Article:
Thirteen people in total were hospitalized, seven for gorings and six for treatment of head injuries and other injuries, the local government said in a statement. Three were reported to be in very serious condition after undergoing operations.
The pack of six 1,300-pound bulls and six steers — meant to keep the bulls running in a single pack — disintegrated shortly after the animals set off on the dash through the cobblestone streets of Pamplona in the sixth of eight planned runs.
One stray bull turned around and ran the wrong way. Herders with long sticks smacked it in the rump to get the animal pointed in the right direction.
The loose bull charged and tossed several runners — some of them clad in the traditional red-and-white garb of San Fermin — on its way to the bullring.
Several runners were trampled and seven runners were injured by bulls' horns. One 48-year-old man from Pamplona was gored in the chest and was reported to be in very serious condition. A 23-year-old Mexican was gored in the stomach and was also reported as very serious.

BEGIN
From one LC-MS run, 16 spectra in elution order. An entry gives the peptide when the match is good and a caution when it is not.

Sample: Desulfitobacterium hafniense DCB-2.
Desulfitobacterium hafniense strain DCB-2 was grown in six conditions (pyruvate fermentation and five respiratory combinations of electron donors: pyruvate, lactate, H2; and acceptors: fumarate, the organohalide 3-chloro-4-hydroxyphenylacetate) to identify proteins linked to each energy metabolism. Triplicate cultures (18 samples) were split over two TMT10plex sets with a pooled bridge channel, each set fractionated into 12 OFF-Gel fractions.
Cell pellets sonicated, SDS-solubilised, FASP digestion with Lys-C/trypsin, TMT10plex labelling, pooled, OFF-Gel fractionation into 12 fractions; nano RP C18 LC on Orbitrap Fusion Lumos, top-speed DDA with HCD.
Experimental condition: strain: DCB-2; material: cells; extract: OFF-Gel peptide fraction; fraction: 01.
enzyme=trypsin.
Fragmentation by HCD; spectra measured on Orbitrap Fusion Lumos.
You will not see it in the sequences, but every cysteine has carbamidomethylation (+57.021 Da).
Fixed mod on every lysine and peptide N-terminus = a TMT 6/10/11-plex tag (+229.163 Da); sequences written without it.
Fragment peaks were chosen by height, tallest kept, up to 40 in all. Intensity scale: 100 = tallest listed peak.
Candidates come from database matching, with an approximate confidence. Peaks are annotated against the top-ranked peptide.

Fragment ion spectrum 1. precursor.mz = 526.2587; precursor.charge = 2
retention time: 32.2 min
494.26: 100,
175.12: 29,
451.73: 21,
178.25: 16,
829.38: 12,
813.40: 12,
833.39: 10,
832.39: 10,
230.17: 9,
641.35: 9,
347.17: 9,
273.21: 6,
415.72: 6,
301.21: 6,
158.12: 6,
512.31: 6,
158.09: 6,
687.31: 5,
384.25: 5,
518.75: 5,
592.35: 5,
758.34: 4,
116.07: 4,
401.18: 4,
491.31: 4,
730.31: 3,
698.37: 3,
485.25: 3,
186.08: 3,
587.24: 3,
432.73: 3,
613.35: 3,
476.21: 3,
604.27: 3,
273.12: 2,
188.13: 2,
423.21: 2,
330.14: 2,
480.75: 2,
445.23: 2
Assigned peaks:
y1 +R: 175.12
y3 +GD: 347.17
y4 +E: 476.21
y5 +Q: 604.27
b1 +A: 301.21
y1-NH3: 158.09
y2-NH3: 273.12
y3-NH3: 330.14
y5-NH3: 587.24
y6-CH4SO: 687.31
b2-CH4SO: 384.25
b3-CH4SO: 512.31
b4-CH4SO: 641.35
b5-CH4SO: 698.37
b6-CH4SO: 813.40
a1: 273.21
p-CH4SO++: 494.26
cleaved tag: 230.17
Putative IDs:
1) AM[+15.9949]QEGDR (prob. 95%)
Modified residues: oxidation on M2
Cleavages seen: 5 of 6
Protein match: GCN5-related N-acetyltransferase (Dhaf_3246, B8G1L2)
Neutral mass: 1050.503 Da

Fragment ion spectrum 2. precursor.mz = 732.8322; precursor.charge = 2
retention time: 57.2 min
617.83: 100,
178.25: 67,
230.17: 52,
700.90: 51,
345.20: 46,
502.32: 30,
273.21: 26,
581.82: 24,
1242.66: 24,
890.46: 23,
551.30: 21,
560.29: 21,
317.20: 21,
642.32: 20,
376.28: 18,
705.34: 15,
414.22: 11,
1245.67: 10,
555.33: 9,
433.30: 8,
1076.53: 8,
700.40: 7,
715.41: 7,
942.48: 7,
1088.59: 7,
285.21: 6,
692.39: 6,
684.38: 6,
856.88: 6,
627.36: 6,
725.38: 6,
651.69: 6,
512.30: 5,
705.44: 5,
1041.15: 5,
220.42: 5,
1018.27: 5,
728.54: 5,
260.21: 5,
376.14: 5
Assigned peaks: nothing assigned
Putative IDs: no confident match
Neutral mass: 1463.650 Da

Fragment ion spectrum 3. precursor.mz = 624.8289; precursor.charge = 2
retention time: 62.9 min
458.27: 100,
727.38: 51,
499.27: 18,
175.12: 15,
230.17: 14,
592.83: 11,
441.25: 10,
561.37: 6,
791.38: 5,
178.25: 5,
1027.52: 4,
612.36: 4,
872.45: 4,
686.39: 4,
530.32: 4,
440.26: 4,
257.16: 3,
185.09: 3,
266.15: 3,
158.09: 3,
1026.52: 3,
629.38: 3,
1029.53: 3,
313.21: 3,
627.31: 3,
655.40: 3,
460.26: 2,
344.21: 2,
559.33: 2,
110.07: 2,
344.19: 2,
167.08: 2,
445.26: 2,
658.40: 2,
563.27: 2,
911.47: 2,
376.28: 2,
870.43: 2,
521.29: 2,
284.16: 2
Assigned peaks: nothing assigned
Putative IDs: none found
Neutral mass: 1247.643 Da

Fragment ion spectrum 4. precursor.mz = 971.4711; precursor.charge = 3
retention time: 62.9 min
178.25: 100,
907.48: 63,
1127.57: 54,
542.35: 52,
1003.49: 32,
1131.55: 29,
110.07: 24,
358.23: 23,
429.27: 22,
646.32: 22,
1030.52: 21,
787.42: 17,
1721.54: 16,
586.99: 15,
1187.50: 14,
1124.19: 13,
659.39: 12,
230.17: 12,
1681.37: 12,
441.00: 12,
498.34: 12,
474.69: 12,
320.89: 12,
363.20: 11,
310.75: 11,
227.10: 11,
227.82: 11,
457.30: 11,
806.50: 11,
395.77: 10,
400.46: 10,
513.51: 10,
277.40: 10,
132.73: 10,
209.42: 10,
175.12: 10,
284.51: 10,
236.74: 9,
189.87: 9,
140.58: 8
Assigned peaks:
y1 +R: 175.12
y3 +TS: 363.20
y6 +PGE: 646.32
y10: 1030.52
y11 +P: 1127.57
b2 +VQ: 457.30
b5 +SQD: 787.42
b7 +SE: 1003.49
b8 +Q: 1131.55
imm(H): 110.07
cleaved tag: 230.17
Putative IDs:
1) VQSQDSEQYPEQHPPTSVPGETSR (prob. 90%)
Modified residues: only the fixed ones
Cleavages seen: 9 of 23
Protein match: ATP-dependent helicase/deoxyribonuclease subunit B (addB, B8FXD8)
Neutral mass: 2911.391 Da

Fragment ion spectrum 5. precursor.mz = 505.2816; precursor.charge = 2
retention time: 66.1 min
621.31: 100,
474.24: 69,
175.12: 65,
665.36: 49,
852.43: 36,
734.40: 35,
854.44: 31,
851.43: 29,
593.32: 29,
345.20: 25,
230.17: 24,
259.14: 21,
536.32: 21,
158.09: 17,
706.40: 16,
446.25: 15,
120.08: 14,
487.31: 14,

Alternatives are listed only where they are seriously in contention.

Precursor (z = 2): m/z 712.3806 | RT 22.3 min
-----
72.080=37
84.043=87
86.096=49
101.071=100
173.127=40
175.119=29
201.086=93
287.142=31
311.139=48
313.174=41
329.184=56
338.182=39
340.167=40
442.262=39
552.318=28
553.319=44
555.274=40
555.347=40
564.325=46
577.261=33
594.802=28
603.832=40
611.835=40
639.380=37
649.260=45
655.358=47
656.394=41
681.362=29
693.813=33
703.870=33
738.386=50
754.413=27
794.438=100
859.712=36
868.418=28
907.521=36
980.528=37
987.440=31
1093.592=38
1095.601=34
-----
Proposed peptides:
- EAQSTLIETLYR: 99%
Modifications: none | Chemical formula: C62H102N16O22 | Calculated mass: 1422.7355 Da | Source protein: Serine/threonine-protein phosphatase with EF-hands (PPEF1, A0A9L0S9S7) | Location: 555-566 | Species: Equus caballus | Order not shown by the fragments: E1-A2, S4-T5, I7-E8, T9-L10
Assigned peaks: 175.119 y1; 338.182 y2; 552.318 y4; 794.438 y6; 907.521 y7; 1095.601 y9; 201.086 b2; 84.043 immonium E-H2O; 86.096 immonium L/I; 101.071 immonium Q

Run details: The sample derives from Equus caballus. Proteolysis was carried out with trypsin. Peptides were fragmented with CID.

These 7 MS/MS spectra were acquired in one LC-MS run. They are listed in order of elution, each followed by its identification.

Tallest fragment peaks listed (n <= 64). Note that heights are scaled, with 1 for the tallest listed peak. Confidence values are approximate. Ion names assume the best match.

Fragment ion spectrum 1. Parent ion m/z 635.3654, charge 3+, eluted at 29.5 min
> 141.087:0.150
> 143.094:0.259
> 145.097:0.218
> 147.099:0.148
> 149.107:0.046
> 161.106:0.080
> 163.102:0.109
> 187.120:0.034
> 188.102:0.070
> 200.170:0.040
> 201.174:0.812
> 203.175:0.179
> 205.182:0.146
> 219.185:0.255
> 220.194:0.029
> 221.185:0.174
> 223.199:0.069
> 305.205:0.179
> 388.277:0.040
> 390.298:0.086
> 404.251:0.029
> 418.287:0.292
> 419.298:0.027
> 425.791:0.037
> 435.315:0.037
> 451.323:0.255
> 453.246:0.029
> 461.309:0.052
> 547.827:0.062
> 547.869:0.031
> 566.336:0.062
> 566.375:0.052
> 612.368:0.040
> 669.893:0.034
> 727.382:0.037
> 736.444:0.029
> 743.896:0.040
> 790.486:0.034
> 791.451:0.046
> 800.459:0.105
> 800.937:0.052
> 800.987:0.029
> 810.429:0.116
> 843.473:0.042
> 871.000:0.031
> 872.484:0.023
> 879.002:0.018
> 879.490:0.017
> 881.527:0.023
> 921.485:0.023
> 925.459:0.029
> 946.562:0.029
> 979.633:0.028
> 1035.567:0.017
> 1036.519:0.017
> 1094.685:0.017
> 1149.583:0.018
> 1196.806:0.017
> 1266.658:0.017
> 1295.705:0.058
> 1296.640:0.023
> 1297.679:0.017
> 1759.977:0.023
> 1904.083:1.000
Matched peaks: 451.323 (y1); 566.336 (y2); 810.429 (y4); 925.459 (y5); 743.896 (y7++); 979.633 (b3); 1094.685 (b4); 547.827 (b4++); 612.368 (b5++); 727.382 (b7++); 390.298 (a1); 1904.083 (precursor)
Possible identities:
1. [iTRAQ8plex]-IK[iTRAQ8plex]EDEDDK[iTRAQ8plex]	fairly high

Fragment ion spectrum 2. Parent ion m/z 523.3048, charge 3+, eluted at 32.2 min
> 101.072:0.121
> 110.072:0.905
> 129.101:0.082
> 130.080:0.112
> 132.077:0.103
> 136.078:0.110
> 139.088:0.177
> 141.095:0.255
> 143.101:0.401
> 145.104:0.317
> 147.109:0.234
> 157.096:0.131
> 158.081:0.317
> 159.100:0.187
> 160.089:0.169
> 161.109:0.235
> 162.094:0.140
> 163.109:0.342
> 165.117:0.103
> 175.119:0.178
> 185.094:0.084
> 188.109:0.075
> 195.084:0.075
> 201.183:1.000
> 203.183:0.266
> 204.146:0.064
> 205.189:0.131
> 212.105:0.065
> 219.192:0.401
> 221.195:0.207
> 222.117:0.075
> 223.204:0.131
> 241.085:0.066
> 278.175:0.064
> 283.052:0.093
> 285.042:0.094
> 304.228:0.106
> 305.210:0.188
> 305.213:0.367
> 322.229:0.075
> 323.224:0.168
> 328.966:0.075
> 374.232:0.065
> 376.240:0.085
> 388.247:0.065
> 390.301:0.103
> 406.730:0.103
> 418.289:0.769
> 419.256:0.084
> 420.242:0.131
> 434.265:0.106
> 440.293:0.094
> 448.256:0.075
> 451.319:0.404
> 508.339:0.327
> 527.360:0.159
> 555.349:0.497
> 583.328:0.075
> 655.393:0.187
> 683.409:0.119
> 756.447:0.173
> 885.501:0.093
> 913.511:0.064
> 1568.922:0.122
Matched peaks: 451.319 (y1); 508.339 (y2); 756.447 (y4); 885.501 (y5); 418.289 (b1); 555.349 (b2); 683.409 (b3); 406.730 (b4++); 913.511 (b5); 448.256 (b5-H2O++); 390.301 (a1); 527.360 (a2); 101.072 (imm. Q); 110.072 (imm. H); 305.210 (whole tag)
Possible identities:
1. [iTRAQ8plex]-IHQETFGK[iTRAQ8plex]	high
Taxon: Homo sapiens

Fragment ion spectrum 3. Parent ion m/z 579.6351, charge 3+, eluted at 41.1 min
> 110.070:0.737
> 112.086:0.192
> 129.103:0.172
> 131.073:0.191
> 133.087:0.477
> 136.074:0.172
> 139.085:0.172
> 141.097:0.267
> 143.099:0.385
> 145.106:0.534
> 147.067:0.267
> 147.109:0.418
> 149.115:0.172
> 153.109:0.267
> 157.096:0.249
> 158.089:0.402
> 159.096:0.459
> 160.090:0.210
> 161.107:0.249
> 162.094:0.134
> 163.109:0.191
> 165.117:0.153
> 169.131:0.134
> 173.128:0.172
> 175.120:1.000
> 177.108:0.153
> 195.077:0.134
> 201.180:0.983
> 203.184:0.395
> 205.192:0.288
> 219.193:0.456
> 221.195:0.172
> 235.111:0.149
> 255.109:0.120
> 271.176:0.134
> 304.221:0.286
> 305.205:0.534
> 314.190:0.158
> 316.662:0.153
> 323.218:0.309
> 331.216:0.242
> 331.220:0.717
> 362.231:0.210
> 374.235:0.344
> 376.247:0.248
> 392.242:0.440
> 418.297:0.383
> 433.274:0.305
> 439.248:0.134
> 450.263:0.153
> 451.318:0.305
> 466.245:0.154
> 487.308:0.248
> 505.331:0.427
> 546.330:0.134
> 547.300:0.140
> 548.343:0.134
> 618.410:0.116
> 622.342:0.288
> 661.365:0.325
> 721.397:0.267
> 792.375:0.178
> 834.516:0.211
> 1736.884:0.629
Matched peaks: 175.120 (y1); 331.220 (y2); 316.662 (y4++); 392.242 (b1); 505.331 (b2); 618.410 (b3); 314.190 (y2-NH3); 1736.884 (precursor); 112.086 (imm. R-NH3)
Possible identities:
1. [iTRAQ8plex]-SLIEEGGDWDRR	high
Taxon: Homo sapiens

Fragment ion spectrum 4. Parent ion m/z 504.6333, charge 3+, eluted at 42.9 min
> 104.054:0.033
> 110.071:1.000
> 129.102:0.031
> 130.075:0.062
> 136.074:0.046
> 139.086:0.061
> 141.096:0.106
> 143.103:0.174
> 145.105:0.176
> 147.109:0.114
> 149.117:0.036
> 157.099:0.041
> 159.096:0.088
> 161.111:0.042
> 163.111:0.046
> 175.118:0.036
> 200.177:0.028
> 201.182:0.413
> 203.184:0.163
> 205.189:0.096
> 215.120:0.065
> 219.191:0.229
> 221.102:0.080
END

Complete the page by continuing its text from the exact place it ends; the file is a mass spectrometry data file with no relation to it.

The other runners who were gored were from Poland, Norway, Spain and the United States, with ages ranging from 23 to 50, officials said. They were all reported to be in serious condition.
The run lasted 6 minutes, 9 seconds, compared with the normal length of about 2 minutes, because the bulls separated — the most dangerous thing that can happen at Pamplona.
The festival in this northern town, renowned for its all-night street parties, dates back to the late 16th century. It gained worldwide fame in Ernest Hemingway's 1926 novel "The Sun Also Rises."
Since record-keeping began in 1924, 13 people have been killed during the runs, the most recent in 1995.